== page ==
May 16, 2019 | Privately insured pay 2.4x Medicare rates


State AGs go after generic drug makers

Attorney generals in 44 states are suing some of the nation’s largest generic drug manufacturers, alleging they conspired to artificially inflate and manipulate prices for more than 100 different generic drugs, including treatments for diabetes, cancer, arthritis and other medical conditions. The lawsuit also names 15 individual senior executives. Among those allegedly involved are Teva, Pfizer, Novartis and Mylan. A key element of the alleged scheme was an agreement among competitors to cooperate on pricing so each company could maintain a “fair share” of the generic drug market. (Associated Press

TV Rx ads will soon include list prices

Drug manufacturers will soon be required to include the list price in all TV ads, according to a final rule announced last week by Health and Human Services Secretary Alex Azar. The rule will apply to any pharmaceutical covered by Medicare costing $35 or more per month or per course. Drug companies may argue that list prices aren’t important because consumers rarely pay them, but Azar counters that for the 47% of Americans with high-deductible health plans, the list price is the price—at least until they hit the deductible. (MedPage Today)


I do not think it means what you think it means

Consumers appear to be warming to Medicare-for-all, but they may not understand what it entails, Dr. Niran Al-Agba writes in a blog post. “Few seem to realize that no other system in the world operates like the current single payer proposals in Congress.” For example, most universal coverage systems incorporate cost-sharing for patients, and private health insurance typically plays an important role. “When it comes to health care reform, our politicians need to stop trying everything else, and just do the right thing the first time. It is not Medicare for all.” (KevinMD)

Deloitte: Digital transformation to upend health care

The health industry is on the cusp of a major revolution, driven by digital transformation enabled by radically interoperable data and open, secure platforms. Health is likely to revolve around sustaining well-being rather than responding to illness, according to a new paper from Deloitte. It anticipates a bright future. “Twenty years from now, cancer and diabetes could join polio as defeated diseases...The onset of disease, in some cases, could be delayed or eliminated altogether. Sophisticated tests and tools could mean most diagnoses (and care) take place at home.” (Deloitte)


Clinician visits matter

Patients discharged to skilled nursing facilities (SNF) after a hospital stay had a reduced risk of readmission and death if they received even one visit from a clinician, according to research published in Health Affairs. Those patients had a 14.3% hospital readmission rate. SNF patients who received no clinician visits had a 27.9% readmission rate. In addition, SNF patients who received at least one clinician visit had a 7.2% mortality rate. SNF patients who received none had a 14.2% mortality rate. (Health AffairsHealthLeaders Media)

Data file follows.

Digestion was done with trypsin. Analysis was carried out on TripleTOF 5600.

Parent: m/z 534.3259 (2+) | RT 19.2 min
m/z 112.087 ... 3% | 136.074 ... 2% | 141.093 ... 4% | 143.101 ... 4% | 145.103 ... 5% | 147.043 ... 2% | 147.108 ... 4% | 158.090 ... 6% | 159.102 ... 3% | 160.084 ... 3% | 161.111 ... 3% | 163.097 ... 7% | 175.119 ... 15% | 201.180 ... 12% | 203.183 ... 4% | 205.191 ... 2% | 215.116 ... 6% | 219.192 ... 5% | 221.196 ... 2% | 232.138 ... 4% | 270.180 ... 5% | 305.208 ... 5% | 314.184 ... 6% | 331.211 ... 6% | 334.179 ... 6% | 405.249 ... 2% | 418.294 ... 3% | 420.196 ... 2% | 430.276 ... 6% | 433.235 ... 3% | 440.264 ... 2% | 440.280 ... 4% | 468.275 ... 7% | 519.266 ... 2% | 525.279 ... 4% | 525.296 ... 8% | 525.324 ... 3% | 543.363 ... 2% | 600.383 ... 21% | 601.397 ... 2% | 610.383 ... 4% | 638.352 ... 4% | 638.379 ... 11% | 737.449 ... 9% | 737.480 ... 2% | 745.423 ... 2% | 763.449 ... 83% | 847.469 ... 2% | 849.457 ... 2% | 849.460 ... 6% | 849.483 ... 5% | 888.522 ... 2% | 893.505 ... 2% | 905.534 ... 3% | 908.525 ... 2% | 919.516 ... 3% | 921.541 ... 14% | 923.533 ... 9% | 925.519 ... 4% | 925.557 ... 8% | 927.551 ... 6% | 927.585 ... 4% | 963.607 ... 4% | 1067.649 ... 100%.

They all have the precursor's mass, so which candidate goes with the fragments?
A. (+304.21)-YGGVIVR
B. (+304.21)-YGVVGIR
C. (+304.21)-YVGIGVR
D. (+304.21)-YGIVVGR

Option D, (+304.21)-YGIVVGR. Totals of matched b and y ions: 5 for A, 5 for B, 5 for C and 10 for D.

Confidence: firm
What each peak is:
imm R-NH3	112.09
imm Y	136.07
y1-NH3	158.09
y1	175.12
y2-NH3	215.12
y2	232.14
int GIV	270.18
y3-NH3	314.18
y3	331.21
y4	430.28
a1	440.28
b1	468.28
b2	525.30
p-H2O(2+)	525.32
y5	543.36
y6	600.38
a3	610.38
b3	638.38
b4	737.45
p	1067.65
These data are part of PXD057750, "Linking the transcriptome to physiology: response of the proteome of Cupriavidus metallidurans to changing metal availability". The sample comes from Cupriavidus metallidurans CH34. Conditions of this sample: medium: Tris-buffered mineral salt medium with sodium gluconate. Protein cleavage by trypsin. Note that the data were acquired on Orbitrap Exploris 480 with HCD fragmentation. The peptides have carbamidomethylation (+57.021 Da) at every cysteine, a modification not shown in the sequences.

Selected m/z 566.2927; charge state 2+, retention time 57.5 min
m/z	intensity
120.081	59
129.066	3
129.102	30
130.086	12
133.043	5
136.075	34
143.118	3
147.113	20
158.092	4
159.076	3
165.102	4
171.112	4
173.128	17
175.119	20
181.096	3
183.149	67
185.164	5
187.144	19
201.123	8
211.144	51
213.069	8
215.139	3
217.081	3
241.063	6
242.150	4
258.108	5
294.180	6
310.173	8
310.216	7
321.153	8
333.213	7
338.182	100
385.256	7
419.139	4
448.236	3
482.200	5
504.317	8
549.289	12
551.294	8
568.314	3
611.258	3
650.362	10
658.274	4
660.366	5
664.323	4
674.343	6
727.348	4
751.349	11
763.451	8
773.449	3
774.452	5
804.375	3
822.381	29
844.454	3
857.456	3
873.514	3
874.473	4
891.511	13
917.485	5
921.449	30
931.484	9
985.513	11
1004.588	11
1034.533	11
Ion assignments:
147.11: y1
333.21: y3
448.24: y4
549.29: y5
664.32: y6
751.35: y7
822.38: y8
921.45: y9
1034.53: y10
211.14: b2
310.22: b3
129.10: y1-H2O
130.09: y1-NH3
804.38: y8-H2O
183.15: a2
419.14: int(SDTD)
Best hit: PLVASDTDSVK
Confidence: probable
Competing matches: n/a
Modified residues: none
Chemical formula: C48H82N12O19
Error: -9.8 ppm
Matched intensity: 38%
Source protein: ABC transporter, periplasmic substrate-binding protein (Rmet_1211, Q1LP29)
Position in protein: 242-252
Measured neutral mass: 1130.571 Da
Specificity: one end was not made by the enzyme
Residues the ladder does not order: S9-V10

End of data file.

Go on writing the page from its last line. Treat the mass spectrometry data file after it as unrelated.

Hospital study: Privately insured pay 2.4x Medicare rates

Analysis from the RAND Corporation finds that hospitals are charging the privately insured 2.4 times what they charge Medicare patients, on average. Forbes says the analysis, which encompassed hospitals in 25 states, “is in some ways the most important analysis of hospital prices ever done.” The reason: The authors were able to access the actual contracted prices used by employers representing 4 million workers. Normally, the details of these contracts are shrouded in secrecy. (Forbes; RAND analysis)


Old-school health: The New Jersey Hospital Association recently hosted its second “Retro-Activity” event intended to engage college students in health-related activities. Why retro? The students were asked to put down their phone and other devices and remove their earphones. (Modern Healthcare)

Hold on to your cap: Guinness World Records officials denied a British nurse a world record for running the fastest marathon in a nurse’s uniform because she wore scrubs instead of a blue or white dress, apron and a traditional cap. Not for long. Amid protests, it reversed the decision. Jessica Anderson, who finished the London Marathon in a time of 3:08:22, now holds that record. (Fox News)

Naloxone access: In states where pharmacists can sell the opioid antidote naloxone without a prescription, fewer people die from opioid overdoses, according to research published in JAMA Internal Medicine. Researchers also found these states had an increase in visits to the emergency rooms for non-fatal overdoses. (Reuters)


Doing unto others

This past Sunday, City Church of Evansville, Ind., announced that it will pay off $1.5 million of medical debt for families in the city of Evansville. The church raised $15,000 and is working with a non-profit, RIP Medical Debt, which buys back medical debt for pennies on the dollar for people living at or near poverty level incomes. (WFIE)


“The original sin of the American health care system—the exclusion from taxation of employer-sponsored insurance—has created all sorts of incentives for hospitals, drug companies, and other health care industries to keep raising their prices, knowing that patients are several middlemen removed from the cost and value of the care they receive.”—Avik Roy, writing in Forbes

Jorden Gunessever